20th September 2019 Beirut, Lebanon
12 months in Lebanon: ‘It can sometimes be hard to stay optimistic … but here’s why I do’
This time last year was one of the highlights of my career – presenting Queen Elizabeth’s letter to President Aoun that nominated me as Ambassador. The anniversary has allowed reflection on the year: for Lebanon, and for the UK.
My first 12 months in Lebanon has been remarkable. Rolls Royce and MEA signed our largest ever bilateral trade deal. I met the 10,000th Lebanese soldier trained by the UK, and one of the UK’s most modern naval frigates came to Beirut. We hosted the first official visit by a British Royal, and partnered with the National Library for a stunning celebration of the UK in Lebanon. I have seen the results of our sustained work with women in Parliament, on community policing in Beirut, and in the education sector. And I have been lucky enough to visit every Governorate, meeting incredible people, with remarkable and inspiring stories. After we changed our Travel Advice, I became the first British Ambassador in 10 years to attend the Baalbek Festival.
But supporting Lebanon has not been a walk along the corniche. Efforts to stabilise the economy have been the main theme. The UK supports the Government’s programme and CEDRE: economic reform will be painful, but it is not optional and it is urgent. Debt must come down, the books be better balanced, and domestic and international confidence rekindled. Only then can Lebanon fulfil its enormous potential. There are plenty of opportunities for more Trade and Investment, and we have a new UK Trade Envoy. But this will not come just because we wish it. If things do not change, the economy will not recover.
The effects of the Syrian crisis have also been a theme. I have opened UK-funded community centres in the Bekaa, the fishing port in Jiyeh, and seen a new apple factory in Jezzine. Listened to Syrian children in schools, and adults in communities. We will continue to support Lebanon, and to look for new areas in which we can work together. Standing with both host communities and the refugees themselves.
The last thing Lebanon needs is more insecurity, and the isolated attack in Tripoli on LAF and ISF officers was deeply saddening. Your security services – of whom we remain proud partners – do critical work, in difficult environments.
But other security concerns are also serious. Just after I arrived, there were the tunnels to Israel, and in recent weeks the tension between Hizballah and Israel. The region is uncertain. Furthermore, the UK recognised in February that it was no longer tenable to distinguish between the military and political wings of Hizballah and proscribed the latter. We continue to call for calm and full respect by all for UN Security Council Resolution 1701 and the Baabda Declaration. I believe passionately that Lebanon’s security and that of its people can and will only be served by respect by all of these commitments.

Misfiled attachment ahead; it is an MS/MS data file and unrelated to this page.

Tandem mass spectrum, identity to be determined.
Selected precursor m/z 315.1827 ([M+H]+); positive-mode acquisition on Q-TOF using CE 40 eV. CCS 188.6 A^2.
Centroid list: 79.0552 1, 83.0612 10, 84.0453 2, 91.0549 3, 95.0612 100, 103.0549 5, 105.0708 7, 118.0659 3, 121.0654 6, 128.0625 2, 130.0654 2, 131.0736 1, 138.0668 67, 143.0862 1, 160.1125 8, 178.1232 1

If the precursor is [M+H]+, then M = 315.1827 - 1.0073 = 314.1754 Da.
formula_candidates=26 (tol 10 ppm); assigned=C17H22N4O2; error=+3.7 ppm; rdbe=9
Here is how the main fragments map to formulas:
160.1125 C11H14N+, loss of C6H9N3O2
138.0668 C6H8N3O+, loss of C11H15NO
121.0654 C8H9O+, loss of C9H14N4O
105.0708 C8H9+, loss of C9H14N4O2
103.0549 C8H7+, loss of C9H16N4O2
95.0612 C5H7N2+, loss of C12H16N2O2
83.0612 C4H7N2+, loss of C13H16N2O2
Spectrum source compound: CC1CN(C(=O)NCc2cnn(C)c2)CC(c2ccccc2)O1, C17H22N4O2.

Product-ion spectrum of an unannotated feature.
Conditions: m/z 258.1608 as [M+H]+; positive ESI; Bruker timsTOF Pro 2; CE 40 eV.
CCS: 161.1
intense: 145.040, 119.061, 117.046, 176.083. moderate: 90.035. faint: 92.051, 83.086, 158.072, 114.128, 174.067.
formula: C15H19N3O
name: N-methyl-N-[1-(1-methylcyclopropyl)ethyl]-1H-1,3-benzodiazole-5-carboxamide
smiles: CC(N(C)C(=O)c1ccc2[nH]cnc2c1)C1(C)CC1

And obviously, I cannot reflect on the last 12 months without thinking about the UK. We have this year seen a change in Prime Minister and a number of changes in the legal date for our departure from the European Union. Brexit dominates the headlines about my country, and the perceptions of some.
But I know this is not the overwhelming feeling of most Lebanese. Many recall our world-leading Education (4 of the top 15 universities in the world). Or our strong economy, with record low unemployment and high skills base. Our cutting-edge financial, legal, arbitration, and technology services (with a perfectly-timed Forum in London this week). Some of the most exhilarating, diverse, cities in the world. A stunning culture and sport offering. And so on. It is easy to stay positive about the UK’s future.
As it is with Lebanon. I have lived in 6 countries outside the UK, and the Lebanese are the most creative, entrepreneurial and agile. You look all around the compass, and have what you need for success. Times are tougher now, but education, languages, technology, and openness to the world are the keys to the future. Lebanon has all. And, as I felt when we said goodbye last week to the latest group of UK Government Chevening scholars, through much of your history, your people have led the way.
Building a successful future is at the heart of the UK/Lebanon Year of Education that is almost upon us. Through that, our economic, security and service programmes, my team and I plan to spend more time around the country in the coming year, whether in Nabatieh, Saida, Tripoli, Baalbek, Zahle, Byblos, the Chouf or elsewhere. Everywhere we go, we will see how the UK can invest today, for a better tomorrow.
So, despite the current challenges this wonderful country faces, I remain positive. I hope you can too.